Women owe many of the rights they have today to Elizabeth Cady Stanton’s relentless efforts and life-long work and advocating for Women’s Rights. Stanton wasn’t only a suffragist, she also strived for women to get women to be able to divorce their husbands. She wanted women to try to keep themselves from getting pregnant. She wanted women to have "sexual freedom" and be able to marry whoever they choose, regardless of race.
Elizabeth Cady Stanton was born Elizabeth Cady on November 12, 1815 in Johnstown New York. She was the eighth of eleven children of Daniel and Margaret Cady. Her father was a Federalist attorney who served a term in Congress, and was appointed to the Supreme Court in 1847. Her mother was the daughter of Colonel James Livingston an officer in the Continental Army during the American Revolution.
Elizabeth studied at Johnstown Academy until she was 16, she learned Latin, Greek, Math, Religion, Science, and French. She was in many co-ed classes where she could compete with the boys. She spent a lot of time with her father, he would give her access to his law library, and even let her debate with the law clerks. Elizabeth came to understand that married women had very little rights, they couldn't own property, have a say in their income, employment, or in the custody of their own children. She went on to get the best education a woman could get at the time at Emma Willard’s Troy Female Seminary.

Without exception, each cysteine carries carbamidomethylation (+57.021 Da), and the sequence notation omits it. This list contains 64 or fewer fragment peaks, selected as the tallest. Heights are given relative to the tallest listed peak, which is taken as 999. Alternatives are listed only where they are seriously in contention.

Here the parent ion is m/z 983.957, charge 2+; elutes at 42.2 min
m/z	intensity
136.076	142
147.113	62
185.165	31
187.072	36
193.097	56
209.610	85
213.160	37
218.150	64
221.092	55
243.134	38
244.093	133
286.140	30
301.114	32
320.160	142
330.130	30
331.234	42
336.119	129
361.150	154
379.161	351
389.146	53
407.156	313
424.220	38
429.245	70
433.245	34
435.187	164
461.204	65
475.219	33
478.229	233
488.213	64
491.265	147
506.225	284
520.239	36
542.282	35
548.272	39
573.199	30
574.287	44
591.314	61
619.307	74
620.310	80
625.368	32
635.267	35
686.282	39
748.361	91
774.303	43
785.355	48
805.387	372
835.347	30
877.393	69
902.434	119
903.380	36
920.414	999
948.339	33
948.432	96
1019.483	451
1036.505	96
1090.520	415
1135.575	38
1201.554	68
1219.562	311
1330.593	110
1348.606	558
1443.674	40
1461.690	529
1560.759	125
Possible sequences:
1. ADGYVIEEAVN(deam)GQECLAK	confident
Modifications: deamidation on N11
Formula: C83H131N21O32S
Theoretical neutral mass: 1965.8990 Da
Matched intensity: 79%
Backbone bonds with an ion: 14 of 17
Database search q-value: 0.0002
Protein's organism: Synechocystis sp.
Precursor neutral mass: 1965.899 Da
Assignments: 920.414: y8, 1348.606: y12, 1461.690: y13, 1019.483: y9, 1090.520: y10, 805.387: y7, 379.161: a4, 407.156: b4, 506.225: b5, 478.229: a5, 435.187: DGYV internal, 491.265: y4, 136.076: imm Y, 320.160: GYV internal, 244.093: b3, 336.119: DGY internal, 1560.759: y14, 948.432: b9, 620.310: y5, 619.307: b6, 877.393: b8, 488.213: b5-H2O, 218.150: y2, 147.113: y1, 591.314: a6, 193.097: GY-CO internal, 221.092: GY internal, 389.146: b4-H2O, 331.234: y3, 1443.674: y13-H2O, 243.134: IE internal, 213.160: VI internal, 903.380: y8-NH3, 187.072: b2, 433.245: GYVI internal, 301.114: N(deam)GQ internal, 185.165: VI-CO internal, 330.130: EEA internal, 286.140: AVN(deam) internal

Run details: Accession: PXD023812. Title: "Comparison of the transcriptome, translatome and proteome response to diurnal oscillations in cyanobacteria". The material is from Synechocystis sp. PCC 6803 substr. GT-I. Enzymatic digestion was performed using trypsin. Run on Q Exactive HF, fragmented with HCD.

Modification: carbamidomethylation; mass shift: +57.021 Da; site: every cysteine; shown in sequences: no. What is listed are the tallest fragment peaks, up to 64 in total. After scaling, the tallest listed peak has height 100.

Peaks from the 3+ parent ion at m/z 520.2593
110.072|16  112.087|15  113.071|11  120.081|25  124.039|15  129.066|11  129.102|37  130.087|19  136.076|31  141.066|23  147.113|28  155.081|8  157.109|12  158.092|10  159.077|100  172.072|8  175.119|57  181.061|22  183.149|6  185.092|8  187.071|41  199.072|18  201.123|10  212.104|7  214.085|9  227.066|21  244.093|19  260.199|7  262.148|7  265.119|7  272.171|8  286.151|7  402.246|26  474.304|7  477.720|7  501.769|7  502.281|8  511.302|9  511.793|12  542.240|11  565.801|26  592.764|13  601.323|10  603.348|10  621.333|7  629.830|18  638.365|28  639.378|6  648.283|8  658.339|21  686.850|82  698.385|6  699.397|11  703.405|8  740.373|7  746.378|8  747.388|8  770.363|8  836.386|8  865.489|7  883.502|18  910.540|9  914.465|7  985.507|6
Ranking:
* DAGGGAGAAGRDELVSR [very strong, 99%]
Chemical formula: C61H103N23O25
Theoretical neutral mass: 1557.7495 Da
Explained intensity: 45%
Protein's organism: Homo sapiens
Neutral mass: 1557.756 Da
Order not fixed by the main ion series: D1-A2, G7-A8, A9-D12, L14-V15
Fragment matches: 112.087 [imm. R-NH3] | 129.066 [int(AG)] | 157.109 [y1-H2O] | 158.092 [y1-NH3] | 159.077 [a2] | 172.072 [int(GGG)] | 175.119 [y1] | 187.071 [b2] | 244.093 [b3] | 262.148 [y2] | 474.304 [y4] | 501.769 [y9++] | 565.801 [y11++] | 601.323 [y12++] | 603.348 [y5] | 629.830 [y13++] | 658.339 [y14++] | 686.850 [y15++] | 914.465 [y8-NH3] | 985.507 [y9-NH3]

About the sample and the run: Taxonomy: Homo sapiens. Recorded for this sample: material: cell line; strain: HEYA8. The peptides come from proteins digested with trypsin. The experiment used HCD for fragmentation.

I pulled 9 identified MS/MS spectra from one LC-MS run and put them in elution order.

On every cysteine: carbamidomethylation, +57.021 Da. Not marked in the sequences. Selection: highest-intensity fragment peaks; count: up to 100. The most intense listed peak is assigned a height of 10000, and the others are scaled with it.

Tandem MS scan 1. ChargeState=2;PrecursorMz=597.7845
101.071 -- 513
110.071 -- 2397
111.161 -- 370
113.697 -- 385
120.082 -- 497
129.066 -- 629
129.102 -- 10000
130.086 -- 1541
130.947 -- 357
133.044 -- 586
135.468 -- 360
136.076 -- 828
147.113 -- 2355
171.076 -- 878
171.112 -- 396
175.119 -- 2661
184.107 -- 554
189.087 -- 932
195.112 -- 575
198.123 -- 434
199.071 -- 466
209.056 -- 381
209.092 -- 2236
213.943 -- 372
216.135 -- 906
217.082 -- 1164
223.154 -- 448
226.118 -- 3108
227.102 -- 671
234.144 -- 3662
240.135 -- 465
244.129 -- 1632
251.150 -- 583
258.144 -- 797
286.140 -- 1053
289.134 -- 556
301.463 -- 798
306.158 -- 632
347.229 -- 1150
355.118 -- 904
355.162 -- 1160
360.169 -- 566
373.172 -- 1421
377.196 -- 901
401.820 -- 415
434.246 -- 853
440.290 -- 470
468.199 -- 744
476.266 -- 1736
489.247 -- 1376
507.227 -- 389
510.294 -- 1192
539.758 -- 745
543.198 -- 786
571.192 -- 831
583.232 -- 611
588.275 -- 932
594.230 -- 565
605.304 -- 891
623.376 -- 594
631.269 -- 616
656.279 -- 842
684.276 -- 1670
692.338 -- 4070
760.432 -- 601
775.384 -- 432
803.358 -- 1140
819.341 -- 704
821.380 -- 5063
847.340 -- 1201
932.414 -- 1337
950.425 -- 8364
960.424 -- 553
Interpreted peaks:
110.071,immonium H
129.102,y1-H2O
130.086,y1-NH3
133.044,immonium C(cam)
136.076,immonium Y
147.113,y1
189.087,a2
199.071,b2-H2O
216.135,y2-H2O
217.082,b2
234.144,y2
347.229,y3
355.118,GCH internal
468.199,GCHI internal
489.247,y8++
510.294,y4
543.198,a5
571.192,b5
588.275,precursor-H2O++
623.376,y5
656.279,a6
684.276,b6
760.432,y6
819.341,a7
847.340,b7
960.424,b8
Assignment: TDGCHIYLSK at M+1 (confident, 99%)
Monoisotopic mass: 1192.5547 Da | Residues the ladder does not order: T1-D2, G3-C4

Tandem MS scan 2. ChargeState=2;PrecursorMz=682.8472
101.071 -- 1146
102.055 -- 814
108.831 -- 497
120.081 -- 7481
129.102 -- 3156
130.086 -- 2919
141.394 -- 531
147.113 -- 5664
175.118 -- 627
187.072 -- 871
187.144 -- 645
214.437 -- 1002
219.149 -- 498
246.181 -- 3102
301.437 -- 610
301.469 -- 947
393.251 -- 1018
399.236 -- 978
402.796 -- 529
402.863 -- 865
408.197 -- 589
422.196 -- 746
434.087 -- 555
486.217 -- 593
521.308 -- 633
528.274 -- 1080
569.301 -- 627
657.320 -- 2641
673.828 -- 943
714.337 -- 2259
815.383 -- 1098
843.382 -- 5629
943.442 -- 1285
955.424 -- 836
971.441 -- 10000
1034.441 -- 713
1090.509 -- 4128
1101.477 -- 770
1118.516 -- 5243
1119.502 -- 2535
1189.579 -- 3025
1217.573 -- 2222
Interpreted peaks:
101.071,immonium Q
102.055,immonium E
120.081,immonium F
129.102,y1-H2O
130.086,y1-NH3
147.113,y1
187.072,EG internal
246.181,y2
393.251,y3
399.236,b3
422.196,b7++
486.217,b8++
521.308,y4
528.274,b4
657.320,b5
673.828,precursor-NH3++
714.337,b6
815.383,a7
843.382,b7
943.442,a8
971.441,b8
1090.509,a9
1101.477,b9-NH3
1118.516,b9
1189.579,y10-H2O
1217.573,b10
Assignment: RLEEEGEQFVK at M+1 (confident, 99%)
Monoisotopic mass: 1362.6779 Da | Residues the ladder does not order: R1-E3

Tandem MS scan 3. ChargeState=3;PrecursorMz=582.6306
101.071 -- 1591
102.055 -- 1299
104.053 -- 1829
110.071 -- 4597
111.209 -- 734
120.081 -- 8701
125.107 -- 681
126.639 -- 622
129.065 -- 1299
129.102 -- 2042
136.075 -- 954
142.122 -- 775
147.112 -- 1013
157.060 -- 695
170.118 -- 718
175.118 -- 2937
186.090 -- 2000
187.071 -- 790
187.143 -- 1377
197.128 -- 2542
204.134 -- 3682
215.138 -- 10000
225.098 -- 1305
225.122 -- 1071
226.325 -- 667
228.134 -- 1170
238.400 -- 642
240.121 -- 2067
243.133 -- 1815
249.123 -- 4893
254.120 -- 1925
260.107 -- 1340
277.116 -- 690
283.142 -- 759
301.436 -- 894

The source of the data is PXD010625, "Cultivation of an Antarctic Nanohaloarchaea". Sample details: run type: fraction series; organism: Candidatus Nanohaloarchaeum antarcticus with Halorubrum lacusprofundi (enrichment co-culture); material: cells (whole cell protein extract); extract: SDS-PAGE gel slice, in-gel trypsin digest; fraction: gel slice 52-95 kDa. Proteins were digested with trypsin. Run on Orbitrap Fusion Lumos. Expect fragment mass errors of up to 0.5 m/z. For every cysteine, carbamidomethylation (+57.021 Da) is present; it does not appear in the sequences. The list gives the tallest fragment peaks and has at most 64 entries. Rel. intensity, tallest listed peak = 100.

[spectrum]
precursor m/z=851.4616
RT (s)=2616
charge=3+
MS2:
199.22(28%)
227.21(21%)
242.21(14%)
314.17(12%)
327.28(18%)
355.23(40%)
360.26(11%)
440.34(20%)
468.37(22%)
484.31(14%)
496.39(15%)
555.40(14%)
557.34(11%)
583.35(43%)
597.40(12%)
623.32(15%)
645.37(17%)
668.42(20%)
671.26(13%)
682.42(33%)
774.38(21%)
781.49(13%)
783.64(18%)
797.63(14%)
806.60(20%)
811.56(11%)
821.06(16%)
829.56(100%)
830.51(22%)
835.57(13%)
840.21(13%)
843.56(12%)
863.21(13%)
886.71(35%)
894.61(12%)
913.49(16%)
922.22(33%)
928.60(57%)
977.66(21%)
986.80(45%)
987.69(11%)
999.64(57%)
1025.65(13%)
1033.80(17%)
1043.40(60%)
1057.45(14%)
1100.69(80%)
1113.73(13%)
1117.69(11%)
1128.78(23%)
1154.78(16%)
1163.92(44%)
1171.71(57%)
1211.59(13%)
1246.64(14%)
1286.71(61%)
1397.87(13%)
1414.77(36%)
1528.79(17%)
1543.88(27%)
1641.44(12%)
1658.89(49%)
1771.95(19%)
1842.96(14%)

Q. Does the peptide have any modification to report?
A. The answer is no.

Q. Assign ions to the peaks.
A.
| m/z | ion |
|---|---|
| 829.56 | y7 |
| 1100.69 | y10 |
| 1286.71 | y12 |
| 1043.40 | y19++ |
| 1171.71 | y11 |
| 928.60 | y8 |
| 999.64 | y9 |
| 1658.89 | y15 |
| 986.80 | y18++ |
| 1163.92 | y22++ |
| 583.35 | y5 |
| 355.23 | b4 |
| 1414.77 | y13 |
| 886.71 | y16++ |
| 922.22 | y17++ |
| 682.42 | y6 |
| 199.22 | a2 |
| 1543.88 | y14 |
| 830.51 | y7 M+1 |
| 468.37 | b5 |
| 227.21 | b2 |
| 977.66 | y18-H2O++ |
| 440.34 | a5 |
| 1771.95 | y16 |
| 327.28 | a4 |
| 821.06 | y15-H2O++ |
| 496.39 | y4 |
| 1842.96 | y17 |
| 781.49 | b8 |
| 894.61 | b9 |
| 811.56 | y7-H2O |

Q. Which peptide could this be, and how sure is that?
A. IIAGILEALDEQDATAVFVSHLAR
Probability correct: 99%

She went to live with her cousin, Gerrit Smith, a leading abolitonist, philanthropist and religious critic. Living with him got her more closely involved with the abolitionist, temperance, and women’s rights movements. While living with Smith, she met and fell in love with Henry B. Stanton. Although it was going against he...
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Stanton, Elizabeth Cady. "Declaration of Sentiments." Seneca Falls Convention. Seneca Falls, New York. 19 July 1948. Speech.